The Alboran Basin is situated in the westernmost Mediterraneanbetween Iberia and Africa and represents the innermarine basin of theBeticRif orogen. Its basement ismade ofmetamorphic complexes thatform the Internal Zones of the Betics and the Rif, and by Neogenevolcanic rocks. This basin evolved in an ENEWSWextensional regimefrom the late Oligocene or early Miocene to the Tortonian (at approx-imately 9 Ma) (Comas et al., 1992; Rodrguez-Fernndez et al., 1999).FromTortonian to Present theAlboran Basin records folding and strike-slip faulting associated to a roughly NNWSSE compressive tectonicregime (Comas et al., 1999).

    Other sedimentary basins that formed and evolved during theNeogene in the BeticRif orogen are represented by the intramontanebasins. These basins were under sea level during Tortonian times,when they were individualized, and uplifted above the sea level in

    Vera,1992). Currently they constitute small nonmarine basins most ofthem situated over the contact between the Internal and the Externalzones (Fig. 1).

    The external basins were already marine sedimentary basins whencompression started to affect these areas. The Guadalquivir and Rharbbasins evolved from foredeep to foreland basins during theMiocene bydownward exure of the basement in response to the loading of thethrusted and imbricated External Units (Sanz de Galdeano and Vera,1992; Berstegui et al., 1998; Garca-Castellanos et al., 2002). To thewest, the successive imbricate units of the BeticRif orogen emplacedwestwards from early to late Miocene invading the Atlantic Marginregion that includes the Gulf of Cadiz and the NW Moroccan marginforming the so-called Gulf of Cadiz ImbricateWedge (Maldonado et al.,1999; Grcia et al., 2003a; Gutscher et al., 2002; Iribarren et al., 2007).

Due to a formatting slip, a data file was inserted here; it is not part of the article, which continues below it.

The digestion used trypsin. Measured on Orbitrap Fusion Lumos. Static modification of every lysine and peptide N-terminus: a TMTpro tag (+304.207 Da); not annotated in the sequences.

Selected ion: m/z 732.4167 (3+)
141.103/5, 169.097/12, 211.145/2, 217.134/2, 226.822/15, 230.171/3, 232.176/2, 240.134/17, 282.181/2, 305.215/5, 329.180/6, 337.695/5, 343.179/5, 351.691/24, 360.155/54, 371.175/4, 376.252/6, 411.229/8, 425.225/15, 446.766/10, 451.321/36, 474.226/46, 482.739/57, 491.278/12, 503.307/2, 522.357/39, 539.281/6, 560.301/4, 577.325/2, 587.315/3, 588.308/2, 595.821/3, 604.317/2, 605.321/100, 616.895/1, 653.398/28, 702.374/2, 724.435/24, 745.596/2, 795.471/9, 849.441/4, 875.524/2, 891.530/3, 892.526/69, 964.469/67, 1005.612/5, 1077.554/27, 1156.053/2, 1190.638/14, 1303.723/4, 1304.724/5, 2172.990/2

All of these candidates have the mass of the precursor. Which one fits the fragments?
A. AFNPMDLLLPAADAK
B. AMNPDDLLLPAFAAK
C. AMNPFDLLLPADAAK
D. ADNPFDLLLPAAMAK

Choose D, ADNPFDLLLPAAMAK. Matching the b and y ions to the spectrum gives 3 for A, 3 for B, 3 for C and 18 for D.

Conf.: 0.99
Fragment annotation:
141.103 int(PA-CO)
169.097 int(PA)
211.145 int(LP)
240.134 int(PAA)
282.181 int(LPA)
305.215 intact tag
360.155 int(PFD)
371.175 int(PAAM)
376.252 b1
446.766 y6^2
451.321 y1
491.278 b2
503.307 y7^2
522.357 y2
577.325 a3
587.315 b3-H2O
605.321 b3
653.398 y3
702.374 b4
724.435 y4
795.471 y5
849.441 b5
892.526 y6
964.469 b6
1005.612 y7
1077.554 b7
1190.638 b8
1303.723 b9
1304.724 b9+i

3. Sedimentary volumes

    A rst objective of this work is to quantify the total sedimentaryvolume that is related to the building-up of the BeticRif orogenthrough the Neogene. To this end we have used different methodol-ogies according to the available data for each analyzed tectonicdomain. Depending on the basin these data have consisted of isopachmaps in which case the volume can be directly calculated, deep wellsreaching the basement, seismic proles and geological cross-sections.

    In addition to the total volume, we calculated the partial sedimentarysupplycorresponding to several predened time intervals. These intervalshave been chosen according to theirwide-spread recognition in the studyarea corresponding to: i) early to middle Miocene (c.a. 24 to 11.6 Ma);ii) late Miocene (c.a. 11.6 to 5.3 Ma), and iii) PlioceneQuaternary (5.3 to0 Ma). In the Alboran Basin, however, the rst time period spans from20.4 to 9Ma. Similarly, in other basins the time spanmay vary slightly. Inthis section we present the data and the different methods used in each

    ). The f

    70 L. Iribarren et al. / Tectonophysics 475 (2009) 6884different ages from late Tortonian onwards (Sanz de Galdeano and

    Fig. 2. Isopach map of Neogene sediments in the Alboran Basin from Torne et al. (2000volume derived from the Betics and the Rif. To the East of this line, sediments likely com

    Alboran Basin, SAB: South Alboran Basin, YB: Yusuf Basin.basin, together with the results derived from the calculations.

    e dashed line indicates the limit established in this study to calculate the sedimentaryrom the Atlas Mountains or are mainly pelagic. WAB: West Alboran Basin, NAB: North